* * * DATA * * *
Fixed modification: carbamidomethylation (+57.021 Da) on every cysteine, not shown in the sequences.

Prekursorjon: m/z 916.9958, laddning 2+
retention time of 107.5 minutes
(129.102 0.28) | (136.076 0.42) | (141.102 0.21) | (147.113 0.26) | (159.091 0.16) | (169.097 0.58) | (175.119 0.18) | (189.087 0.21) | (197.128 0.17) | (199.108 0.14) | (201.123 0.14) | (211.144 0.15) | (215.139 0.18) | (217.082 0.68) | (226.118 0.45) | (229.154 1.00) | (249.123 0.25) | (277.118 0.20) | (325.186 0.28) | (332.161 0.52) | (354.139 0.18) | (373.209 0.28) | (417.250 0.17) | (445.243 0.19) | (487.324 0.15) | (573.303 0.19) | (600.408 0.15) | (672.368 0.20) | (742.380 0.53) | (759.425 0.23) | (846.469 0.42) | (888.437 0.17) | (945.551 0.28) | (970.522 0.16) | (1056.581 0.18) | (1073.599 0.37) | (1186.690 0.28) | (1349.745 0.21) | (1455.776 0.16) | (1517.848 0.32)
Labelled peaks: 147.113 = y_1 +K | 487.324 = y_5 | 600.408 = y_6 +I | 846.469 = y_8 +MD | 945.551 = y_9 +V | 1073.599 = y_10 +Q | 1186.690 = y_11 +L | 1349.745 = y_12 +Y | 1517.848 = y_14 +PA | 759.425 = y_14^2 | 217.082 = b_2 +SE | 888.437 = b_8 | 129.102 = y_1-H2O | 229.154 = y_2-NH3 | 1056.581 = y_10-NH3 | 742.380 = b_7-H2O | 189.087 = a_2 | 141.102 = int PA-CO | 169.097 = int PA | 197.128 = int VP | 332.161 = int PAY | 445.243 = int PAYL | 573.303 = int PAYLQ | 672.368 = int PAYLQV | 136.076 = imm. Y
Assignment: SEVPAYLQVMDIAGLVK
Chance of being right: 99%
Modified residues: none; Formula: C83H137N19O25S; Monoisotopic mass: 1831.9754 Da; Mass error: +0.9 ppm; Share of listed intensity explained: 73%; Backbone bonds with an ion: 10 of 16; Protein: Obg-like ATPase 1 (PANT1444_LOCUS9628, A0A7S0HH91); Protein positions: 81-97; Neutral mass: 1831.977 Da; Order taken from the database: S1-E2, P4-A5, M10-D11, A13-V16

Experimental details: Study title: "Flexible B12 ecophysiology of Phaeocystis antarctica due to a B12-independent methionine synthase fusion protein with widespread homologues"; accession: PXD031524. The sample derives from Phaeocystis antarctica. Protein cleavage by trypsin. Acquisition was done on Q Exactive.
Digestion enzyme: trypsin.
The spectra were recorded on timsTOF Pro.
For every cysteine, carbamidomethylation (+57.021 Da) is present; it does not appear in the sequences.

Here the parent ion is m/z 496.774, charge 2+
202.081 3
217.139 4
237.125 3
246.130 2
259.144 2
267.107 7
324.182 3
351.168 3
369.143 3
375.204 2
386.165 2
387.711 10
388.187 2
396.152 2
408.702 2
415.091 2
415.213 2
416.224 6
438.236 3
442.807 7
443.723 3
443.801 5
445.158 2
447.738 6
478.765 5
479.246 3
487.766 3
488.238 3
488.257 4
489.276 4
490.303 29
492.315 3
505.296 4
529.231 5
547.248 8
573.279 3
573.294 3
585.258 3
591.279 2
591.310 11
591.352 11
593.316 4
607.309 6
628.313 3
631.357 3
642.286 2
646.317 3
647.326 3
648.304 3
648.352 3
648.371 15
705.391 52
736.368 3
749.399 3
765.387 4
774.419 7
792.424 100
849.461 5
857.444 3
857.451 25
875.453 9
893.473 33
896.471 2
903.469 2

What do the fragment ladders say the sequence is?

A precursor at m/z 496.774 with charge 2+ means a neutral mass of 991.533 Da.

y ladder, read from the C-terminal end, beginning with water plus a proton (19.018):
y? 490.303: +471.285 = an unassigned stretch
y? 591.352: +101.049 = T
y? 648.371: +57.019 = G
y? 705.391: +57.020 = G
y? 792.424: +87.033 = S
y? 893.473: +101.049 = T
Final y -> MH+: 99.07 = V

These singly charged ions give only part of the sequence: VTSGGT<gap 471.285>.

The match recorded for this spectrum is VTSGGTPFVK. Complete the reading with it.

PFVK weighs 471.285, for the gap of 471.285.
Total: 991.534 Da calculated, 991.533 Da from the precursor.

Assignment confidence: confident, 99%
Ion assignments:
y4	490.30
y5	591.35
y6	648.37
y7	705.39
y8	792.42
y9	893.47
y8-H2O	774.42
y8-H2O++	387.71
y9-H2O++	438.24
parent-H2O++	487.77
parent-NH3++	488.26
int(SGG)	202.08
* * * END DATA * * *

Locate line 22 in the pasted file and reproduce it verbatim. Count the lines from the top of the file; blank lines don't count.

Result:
369.143 3